Five articles are presented next that discuss cooking and preserving foods. In “Cooking on a Fireplace, Dutch Oven, and Wood Stove,” these three cooking devices, still in use in many Appalachian cabins, are explained and photographed. In “Mountain Recipes,” twenty-nine recipes, often detailed in the dialect of the speaker, are given, including recipes for stews, vegetables, breads, cakes, pies, and beverages. “Preserving Vegetables,” also written in dialect, explains how to preserve vegetables using drying, burying, and pickling methods. “Preserving Fruit,” continues the discussion, explaining how to bleach and dry fruits, as well as how to make syrups, jams, jellies, and preserves. “Churning Your Own Butter” describes the churning process in full, and includes photographs of homemade churns and individuals practicing the act of churning.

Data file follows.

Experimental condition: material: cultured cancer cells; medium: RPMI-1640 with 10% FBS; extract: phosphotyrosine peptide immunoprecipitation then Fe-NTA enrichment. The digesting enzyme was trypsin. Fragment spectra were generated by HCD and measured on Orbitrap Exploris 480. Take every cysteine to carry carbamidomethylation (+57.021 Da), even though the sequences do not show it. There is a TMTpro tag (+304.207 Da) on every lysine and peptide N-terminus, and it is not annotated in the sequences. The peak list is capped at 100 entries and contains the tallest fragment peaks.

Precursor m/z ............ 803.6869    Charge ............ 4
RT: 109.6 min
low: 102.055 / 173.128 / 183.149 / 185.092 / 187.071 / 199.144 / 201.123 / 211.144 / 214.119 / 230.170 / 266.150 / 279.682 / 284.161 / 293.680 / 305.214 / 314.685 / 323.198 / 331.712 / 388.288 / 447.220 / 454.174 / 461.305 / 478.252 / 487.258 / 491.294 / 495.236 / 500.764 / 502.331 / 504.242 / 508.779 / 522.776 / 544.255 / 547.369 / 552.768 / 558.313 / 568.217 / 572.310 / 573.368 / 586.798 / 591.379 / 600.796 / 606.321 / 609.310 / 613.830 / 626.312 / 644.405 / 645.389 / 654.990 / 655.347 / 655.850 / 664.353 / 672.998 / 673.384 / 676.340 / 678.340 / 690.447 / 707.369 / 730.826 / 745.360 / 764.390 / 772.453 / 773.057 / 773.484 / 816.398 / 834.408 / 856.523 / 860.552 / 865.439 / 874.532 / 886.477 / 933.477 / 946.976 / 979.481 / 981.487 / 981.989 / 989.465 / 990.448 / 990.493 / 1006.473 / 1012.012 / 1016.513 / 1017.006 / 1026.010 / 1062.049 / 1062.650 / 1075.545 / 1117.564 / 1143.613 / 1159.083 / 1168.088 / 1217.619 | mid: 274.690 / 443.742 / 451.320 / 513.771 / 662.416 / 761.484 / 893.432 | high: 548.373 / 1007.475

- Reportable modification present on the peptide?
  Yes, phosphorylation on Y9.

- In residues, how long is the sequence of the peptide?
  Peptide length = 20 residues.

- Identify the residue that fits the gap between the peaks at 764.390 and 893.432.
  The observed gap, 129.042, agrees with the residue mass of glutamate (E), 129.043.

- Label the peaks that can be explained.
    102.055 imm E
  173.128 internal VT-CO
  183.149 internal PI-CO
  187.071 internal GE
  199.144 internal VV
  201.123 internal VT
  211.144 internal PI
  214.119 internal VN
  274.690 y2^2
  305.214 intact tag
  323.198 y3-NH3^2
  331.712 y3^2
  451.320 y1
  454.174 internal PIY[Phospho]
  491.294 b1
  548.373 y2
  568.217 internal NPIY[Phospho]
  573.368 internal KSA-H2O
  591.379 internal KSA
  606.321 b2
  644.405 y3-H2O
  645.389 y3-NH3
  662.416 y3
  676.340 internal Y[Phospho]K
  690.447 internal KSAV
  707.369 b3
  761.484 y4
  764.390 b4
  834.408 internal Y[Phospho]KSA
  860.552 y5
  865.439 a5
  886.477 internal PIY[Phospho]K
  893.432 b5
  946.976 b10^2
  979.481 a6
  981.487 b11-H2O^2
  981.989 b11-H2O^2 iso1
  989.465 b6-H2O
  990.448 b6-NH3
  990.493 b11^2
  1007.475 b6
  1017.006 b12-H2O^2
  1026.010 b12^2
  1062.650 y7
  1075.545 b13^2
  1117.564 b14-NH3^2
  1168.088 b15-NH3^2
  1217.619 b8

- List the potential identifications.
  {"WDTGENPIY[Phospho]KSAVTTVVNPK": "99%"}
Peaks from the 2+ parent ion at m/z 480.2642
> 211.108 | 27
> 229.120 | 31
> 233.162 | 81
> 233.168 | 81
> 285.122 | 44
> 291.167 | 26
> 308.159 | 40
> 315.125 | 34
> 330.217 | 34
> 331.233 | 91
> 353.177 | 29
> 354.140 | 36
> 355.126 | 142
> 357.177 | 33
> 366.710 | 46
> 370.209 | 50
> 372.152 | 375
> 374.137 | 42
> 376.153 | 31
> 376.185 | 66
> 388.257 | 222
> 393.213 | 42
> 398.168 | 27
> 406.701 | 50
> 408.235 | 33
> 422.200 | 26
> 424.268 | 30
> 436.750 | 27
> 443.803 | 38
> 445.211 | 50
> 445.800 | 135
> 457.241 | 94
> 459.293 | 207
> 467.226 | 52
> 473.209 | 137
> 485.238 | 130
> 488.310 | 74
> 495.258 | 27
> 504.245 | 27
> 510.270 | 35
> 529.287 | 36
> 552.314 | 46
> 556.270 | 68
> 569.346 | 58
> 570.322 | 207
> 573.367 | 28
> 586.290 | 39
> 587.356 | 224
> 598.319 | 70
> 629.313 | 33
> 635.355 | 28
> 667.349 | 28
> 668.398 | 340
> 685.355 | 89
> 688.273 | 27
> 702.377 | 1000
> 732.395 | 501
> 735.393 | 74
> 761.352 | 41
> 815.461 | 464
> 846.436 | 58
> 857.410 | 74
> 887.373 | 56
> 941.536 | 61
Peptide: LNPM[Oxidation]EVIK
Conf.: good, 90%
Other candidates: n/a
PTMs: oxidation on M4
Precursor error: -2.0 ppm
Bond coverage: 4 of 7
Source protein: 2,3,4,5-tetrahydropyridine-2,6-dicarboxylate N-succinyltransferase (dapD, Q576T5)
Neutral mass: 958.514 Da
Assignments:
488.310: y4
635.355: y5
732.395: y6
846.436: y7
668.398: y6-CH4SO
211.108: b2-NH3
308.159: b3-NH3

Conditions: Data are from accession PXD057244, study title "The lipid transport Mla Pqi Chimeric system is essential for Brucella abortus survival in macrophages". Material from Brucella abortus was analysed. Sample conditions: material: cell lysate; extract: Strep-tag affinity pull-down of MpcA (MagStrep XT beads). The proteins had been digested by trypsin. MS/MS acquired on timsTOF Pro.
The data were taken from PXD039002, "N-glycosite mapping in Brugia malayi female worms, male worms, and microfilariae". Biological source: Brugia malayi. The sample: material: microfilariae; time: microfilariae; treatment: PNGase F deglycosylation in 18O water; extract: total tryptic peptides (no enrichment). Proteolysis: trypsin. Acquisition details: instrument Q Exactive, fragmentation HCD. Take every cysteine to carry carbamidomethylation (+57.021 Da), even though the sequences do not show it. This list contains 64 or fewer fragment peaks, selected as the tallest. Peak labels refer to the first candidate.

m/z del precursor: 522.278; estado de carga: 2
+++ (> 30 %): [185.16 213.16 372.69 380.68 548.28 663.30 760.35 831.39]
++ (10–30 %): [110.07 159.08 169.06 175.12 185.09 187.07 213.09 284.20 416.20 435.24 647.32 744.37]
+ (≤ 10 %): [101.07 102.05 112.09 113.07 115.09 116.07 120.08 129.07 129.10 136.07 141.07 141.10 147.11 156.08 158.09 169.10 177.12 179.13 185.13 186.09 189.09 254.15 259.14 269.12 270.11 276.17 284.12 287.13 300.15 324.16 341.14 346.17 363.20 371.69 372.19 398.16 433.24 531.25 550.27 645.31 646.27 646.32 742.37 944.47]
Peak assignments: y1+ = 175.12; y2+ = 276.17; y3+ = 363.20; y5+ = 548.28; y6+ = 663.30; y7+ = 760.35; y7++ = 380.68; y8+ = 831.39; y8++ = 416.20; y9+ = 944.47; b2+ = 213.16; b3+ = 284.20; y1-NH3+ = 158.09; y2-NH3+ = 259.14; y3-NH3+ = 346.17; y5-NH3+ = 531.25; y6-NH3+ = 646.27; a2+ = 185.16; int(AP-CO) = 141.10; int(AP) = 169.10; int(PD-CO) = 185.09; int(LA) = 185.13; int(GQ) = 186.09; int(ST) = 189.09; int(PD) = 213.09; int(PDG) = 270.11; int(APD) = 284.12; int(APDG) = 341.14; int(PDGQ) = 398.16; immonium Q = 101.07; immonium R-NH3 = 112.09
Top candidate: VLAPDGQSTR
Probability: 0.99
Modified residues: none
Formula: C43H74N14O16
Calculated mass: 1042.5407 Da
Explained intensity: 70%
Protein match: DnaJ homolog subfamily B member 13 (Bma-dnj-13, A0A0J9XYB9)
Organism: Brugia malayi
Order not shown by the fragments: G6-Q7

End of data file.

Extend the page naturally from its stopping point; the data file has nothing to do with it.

The following three articles describe the slaughter, curing, and cooking of hogs, a traditional form of meat used in the Appalachian Mountains. “Slaughtering Hogs” describes the early methods of slaughtering a hog, many of which are still used in this area. In “Curing and Smoking Hog,” the various ways to perform each task are outlined. “Recipes for Hog” explains recipes for eighteen parts of the hog, including the tongue, brain, heart, and head, as well as more common areas. The next two articles, ‘Weather Signs” and “Planting by the Signs” discuss the folklore and traditions surrounding weather prediction and farming by the signs of the Zodiac. “Weather Signs” informs readers of weather prediction techniques using animal, plant, and insect behaviors, as well as by weather patterns, fire behaviors, and moon cycles. “Planting by the Signs” first explains the traditional planting method using the signs of the Zodiac, and explains how each sign is related to the planting, reaping, and harvesting of crops. “Home Remedies” records homemade cures and folklore procedures for curing forty-seven different ailments, ranging in alphabetical order from arthritis to yellow jaundice. These recipes include common-sense formulas such as a cast made from red clay for a broken bone, modern folklore concepts such as using magnets for arthritis pains, and potentially lethal advice such as holding a baby with croup over a burning saucer of turpentine.